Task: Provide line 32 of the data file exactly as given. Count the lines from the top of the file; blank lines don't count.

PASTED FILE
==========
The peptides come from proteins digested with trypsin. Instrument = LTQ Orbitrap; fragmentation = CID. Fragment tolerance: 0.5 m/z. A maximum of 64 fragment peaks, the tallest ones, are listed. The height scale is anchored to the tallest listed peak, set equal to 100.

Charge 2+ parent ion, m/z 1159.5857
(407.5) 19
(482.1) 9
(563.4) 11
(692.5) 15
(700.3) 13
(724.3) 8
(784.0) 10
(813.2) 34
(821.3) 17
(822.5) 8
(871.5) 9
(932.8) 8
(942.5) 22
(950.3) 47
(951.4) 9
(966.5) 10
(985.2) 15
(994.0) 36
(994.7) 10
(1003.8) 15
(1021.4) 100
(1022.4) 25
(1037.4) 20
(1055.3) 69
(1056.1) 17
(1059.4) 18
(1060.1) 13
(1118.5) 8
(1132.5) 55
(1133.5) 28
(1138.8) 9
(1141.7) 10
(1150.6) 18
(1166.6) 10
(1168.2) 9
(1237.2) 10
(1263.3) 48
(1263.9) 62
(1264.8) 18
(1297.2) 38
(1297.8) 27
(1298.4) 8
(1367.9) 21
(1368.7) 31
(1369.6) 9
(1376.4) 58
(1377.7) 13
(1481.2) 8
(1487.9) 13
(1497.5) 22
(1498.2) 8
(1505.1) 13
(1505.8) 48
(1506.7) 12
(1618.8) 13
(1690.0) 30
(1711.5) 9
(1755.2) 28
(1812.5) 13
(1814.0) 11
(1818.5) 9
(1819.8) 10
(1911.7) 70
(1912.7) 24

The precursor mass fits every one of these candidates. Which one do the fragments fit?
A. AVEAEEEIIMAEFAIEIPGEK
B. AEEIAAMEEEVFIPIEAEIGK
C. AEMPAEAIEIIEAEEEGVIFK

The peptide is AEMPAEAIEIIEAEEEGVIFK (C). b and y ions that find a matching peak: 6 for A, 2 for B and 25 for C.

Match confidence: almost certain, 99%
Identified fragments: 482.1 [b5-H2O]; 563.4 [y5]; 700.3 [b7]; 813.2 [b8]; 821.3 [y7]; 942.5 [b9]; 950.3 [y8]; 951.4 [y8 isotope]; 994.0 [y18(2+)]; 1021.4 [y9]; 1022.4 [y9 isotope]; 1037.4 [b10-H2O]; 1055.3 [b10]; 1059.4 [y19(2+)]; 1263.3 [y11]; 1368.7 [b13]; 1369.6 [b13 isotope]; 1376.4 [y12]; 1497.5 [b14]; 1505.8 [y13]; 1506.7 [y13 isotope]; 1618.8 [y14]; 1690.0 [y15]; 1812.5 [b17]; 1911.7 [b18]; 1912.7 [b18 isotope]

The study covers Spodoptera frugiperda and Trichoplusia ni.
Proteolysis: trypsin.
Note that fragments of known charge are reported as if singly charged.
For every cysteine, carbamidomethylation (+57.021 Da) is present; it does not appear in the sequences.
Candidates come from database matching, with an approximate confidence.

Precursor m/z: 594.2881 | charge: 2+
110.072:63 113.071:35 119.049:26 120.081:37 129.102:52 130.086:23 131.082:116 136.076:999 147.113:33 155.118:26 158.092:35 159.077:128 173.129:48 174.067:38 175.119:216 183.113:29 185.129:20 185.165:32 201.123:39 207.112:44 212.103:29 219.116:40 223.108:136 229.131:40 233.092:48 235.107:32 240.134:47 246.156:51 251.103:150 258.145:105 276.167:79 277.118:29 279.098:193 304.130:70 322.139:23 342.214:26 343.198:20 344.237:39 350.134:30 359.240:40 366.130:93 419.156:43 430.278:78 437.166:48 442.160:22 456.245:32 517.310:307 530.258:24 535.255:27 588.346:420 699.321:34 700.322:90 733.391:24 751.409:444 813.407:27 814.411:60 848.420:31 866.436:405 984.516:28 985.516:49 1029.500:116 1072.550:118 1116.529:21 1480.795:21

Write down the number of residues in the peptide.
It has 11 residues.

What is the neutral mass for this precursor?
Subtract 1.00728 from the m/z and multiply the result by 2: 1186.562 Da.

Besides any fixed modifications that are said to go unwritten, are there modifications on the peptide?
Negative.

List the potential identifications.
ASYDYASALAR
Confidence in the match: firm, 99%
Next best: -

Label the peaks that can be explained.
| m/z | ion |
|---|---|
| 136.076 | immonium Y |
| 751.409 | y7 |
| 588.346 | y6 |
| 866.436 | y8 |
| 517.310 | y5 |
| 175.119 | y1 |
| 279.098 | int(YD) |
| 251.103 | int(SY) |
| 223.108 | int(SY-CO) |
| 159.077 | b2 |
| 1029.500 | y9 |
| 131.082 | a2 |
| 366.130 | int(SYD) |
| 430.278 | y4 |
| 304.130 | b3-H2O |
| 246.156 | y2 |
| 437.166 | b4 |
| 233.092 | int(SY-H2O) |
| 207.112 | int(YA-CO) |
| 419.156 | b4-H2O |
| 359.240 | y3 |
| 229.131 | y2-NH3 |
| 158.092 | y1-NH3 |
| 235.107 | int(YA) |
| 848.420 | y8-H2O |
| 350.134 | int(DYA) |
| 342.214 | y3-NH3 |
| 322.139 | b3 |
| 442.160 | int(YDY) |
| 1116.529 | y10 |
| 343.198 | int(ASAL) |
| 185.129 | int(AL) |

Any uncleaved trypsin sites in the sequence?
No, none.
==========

(1133.5) 28